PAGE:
How to Create Double Exposure Images in Photoshop

Marvels of double exposure.

Posted by Graphics to Go on March 9, 2016

 

Originally Posted by Andrew Huls

You don’t look at Aneta Ivanova’s beautiful double exposure photography. It hits you. The photographer’s images — frequently organized by series — feature silhouettes mingling with beautiful images of landscapes, buildings, or flowers. All are marvels of double exposure, created through a mixture of tremendous camera work and skillful use of Photoshop, and the effect is never less than stunning.

We spoke with the Bulgarian local to learn about what goes into her work. See her insights, tips, and more of her captivating work below.

Photo © Aneta Ivanova
Photo © Aneta Ivanova

Find the Extraordinary

Every artist or designer knows that moment when they come upon something that just feels creatively right — something they have to do more of. Ivanova is no different. “It was very extraordinary when I started doing it,” she says of her double exposures. “At first, I started doing double exposures with portraits. It was not cool.” But once she moved to landscapes and silhouettes, everything clicked, and she fell in love with all the possible combinations between the two. “It’s about the relationship between the two images and developing that greater relationship between them. They are never random,” says Ivanova of her images, which evoke such powerful emotions.

Make Your Work Personal, Then Expand It

Ivanova’s double exposures began with a very particular focus. “They were more about expressing what I saw and felt when I was traveling.” It’s why several of her series are named after cities or countries (Venice, Varna, Germany) and feature their unique architecture merged with images of women.

But with time Ivanova expanded her work. “I started doing more and more double exposures with what was surrounding me, like towns, the sea, nature, floral elements, and so on.” She found that the natural world offered a lot of possibilities to evoke emotion, guiding the personal, intimate tone of her images.

Photo © Aneta Ivanova
Photo © Aneta Ivanova

Have a Very Exact Idea About What You Want

One thing that stands out in Ivanova’s work is a confidence and assuredness. That’s no accident. Ivanova goes into her projects with very precise ideas about what she wants to achieve. “I see the finished image in my mind and I know exactly what I want,” she says.

Her images begin with shooting a building, or a landscape, or a flower, and then she moves on to shoot people — usually models, and sometimes her sister. The key for Ivanova is getting the images captured as perfectly as possible in-camera. “I just have to know the perfect lighting, or the right exposure, because I’ve got to get both shots perfect.” That being said, the idea for the finished image can happen at any time. “For example, in the image with the birds from the ‘Nature’ series (below), I just had it in my mind that the whole face should be cut out from the very beginning. But with the image of the rocks in that series, it came out while I was shooting the model. So sometimes the idea comes from the very beginning; sometimes the decision comes in the process.”

Photo © Aneta Ivanova
Photo © Aneta Ivanova

Start with Creating One Image, Plan to Create More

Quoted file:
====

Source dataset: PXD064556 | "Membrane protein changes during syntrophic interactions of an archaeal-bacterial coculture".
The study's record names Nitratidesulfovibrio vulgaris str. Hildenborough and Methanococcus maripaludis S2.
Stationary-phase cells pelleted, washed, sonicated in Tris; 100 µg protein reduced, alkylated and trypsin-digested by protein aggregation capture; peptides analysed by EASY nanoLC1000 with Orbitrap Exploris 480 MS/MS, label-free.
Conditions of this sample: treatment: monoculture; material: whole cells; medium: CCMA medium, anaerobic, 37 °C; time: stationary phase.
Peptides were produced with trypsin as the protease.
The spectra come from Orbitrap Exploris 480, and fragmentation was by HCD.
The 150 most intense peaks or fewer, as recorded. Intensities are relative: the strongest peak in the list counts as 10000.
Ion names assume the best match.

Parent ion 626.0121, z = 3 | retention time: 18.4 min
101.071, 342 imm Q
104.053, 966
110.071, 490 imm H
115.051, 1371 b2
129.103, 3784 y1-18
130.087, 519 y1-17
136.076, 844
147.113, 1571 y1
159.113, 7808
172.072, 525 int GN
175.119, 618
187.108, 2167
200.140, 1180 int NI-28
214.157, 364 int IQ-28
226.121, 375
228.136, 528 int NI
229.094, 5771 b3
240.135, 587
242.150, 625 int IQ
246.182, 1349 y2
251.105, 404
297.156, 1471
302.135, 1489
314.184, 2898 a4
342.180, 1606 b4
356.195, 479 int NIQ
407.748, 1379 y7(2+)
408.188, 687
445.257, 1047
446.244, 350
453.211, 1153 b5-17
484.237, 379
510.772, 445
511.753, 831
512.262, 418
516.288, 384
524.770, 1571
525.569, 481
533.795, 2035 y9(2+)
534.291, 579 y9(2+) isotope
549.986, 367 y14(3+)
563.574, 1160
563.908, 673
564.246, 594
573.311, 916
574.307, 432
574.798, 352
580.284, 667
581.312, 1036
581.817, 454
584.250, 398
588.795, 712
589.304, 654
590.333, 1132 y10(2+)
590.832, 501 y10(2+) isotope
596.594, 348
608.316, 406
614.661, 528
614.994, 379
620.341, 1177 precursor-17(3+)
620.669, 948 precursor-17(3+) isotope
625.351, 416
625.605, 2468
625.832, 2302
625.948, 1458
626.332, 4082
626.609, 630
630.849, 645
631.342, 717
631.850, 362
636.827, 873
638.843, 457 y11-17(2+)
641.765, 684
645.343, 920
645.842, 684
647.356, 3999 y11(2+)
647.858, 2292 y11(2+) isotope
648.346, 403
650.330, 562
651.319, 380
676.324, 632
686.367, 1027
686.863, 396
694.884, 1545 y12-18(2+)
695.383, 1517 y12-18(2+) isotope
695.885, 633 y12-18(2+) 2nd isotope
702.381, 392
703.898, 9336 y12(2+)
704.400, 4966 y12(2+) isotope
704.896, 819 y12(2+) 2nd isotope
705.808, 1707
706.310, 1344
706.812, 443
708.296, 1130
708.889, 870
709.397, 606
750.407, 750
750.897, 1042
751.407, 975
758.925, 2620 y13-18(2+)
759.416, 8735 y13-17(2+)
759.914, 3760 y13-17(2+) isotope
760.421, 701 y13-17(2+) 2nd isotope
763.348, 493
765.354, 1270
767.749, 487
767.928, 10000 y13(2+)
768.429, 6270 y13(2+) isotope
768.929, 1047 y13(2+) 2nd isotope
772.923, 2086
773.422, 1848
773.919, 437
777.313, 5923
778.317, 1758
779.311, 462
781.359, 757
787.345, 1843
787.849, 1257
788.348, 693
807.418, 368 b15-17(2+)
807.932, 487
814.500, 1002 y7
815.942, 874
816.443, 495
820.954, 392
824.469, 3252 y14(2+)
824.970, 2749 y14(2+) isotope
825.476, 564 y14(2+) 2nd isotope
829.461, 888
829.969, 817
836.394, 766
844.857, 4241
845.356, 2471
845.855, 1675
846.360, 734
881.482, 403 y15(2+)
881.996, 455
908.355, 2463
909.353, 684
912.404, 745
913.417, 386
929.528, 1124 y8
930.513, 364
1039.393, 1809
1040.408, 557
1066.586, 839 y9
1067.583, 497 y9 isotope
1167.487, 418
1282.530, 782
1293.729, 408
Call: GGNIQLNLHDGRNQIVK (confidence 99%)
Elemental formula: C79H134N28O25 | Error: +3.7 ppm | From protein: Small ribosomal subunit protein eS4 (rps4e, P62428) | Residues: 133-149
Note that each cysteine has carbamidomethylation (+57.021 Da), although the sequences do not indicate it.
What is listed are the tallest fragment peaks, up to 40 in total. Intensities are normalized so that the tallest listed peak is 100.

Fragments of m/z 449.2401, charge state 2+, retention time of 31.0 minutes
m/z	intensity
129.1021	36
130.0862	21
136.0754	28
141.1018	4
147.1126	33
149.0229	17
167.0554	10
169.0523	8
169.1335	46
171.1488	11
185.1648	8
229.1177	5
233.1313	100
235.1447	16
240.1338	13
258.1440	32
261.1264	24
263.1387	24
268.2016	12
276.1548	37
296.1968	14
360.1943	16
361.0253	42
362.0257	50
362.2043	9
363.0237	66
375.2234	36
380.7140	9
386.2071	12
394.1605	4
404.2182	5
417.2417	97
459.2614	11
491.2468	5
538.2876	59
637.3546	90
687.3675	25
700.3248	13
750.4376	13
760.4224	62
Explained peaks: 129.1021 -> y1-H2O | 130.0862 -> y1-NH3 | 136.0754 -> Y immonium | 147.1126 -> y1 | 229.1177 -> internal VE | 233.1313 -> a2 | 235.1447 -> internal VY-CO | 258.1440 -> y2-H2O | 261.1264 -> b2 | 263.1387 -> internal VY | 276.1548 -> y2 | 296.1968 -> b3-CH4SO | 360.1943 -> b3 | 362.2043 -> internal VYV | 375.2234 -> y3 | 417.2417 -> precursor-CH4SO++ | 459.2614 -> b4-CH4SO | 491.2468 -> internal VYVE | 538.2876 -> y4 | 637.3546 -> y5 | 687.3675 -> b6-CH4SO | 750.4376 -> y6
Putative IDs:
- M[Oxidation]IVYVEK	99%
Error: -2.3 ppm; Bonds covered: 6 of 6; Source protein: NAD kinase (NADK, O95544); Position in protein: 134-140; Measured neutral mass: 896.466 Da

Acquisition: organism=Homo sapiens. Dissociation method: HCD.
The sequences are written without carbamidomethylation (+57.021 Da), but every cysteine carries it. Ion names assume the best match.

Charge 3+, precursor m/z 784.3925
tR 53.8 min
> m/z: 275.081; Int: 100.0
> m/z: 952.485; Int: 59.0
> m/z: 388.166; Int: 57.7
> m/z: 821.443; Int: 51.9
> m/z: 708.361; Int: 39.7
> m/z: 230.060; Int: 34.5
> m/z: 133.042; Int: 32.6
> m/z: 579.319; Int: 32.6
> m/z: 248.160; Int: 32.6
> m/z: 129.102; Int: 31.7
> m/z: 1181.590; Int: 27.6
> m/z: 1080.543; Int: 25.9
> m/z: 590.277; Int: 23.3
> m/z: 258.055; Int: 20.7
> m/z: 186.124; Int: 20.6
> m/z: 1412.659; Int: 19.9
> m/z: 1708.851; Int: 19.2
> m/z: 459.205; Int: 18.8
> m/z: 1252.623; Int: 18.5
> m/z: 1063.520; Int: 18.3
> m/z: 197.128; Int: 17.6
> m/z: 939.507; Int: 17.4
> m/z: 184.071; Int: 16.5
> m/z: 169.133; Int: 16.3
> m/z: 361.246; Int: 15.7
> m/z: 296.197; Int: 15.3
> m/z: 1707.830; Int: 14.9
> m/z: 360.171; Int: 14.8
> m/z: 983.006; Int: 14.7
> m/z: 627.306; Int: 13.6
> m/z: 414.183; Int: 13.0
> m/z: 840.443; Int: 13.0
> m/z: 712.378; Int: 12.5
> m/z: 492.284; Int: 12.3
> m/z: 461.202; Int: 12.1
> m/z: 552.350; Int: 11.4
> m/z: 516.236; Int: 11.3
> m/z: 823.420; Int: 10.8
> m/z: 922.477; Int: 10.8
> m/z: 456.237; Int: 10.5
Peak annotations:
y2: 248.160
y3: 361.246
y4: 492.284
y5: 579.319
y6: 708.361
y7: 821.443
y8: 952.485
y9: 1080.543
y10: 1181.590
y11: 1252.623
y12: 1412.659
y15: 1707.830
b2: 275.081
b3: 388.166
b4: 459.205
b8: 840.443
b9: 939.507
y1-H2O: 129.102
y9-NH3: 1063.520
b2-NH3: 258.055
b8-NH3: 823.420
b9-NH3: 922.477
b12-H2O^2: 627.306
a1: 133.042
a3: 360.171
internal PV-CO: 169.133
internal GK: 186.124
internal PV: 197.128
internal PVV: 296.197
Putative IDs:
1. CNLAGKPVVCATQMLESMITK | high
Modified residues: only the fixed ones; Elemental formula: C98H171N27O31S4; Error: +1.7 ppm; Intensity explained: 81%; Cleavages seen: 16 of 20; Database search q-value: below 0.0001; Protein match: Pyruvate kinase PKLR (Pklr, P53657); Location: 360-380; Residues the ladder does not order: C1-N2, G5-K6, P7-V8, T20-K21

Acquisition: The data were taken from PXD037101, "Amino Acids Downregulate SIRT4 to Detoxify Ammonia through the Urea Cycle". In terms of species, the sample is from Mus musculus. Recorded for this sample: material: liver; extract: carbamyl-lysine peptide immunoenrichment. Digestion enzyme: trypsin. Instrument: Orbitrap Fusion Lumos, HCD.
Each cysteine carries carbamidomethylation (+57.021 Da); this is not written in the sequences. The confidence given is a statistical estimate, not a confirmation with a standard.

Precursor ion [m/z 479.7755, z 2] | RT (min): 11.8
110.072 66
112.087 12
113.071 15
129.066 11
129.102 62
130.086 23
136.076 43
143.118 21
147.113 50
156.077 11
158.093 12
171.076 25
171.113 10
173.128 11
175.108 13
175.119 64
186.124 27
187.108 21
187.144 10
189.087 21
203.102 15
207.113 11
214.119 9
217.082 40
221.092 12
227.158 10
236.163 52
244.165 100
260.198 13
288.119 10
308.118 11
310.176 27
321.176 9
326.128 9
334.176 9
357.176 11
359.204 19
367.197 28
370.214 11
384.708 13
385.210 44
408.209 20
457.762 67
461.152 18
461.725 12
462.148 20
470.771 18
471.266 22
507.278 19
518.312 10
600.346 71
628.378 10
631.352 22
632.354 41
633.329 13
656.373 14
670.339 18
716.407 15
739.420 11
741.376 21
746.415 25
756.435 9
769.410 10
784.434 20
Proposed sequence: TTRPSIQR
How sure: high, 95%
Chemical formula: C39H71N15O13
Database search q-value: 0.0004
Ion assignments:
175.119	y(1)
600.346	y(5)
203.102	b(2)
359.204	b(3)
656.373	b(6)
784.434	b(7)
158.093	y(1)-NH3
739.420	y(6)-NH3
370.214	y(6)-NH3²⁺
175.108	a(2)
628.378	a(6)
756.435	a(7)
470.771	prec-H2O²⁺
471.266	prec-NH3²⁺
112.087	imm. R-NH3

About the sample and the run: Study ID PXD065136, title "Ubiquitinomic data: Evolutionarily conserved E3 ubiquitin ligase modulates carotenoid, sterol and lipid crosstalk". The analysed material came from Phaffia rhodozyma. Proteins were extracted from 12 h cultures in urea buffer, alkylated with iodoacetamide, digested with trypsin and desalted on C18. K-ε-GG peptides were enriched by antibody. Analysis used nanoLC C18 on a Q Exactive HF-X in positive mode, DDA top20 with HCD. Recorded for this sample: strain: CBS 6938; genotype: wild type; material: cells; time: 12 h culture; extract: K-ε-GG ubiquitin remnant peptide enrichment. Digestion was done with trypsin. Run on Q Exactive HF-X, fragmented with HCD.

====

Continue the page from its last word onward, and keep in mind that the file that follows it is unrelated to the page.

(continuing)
When Ivanova shoots, her intent isn’t to create a single image. She likes to leave room to improvise and create more. “That’s why in my series I always have more than one picture. Most of the time I just imagine the first picture and then say, ‘Okay, let’s experiment a little bit’ and the end result is not one picture, but many.”

The Path to Double Exposure with Photoshop

Ivanova’s images look so otherworldly it can be easy to assume there’s an elaborate Photoshop process involved in creating her double exposures. The opposite is true, she says. “It’s actually pretty easy. It’s just setting one layer over another and setting the blending mode to ‘Screen.'” Ivanova does admit she’ll tinker with other features in Photoshop as well. “I’ll do some contrast and color, and sometimes I’ll also burn and dodge some parts of the images, or put a mask on one of the layers.” Oh, and if you’re wondering why “Screen” blending: “When I first started doing double exposures, I searched for blending modes which were closest to real double exposures. ‘Screen’ was the closest one.”

Photo © Aneta Ivanova
Photo © Aneta Ivanova

Play Until You Get It Perfect

We had to ask Ivanova about one of our favorite images, where a woman’s hair turns into seagulls. Ivanova explained: “I had the image in my mind for a very long time. I went to the beach for two or three days in a row trying to get as many shots of seagulls as I could. The seagull image here is actually a lot of images combined into one (working with blending mode). After I got the seagulls, and the form of them, I took the silhouette photo and I combined them. I did a lot of fixes, because it was kind of hard to create this effect of a woman just dissolving into the birds. I had to play in order to get it perfect and real.”

Photo © Aneta Ivanova
Photo © Aneta Ivanova

Try to Get the Best Shot In Camera (But Know You Can Add to It Later)

Just because the main effect of Ivanova’s images — double exposure — happens in Photoshop, doesn’t mean she can neglect her camera skills. “I know my camera very well, and I know how much I can do with it.” Just because you know Photoshop is waiting doesn’t mean you should neglect your shots. It just means you know there is support if you need it. Says Ivanova, “I try to get the best image in my camera, but I know that sometimes I just can’t. I try and take the best photo in camera, but know I can play around with Photoshop afterwards.”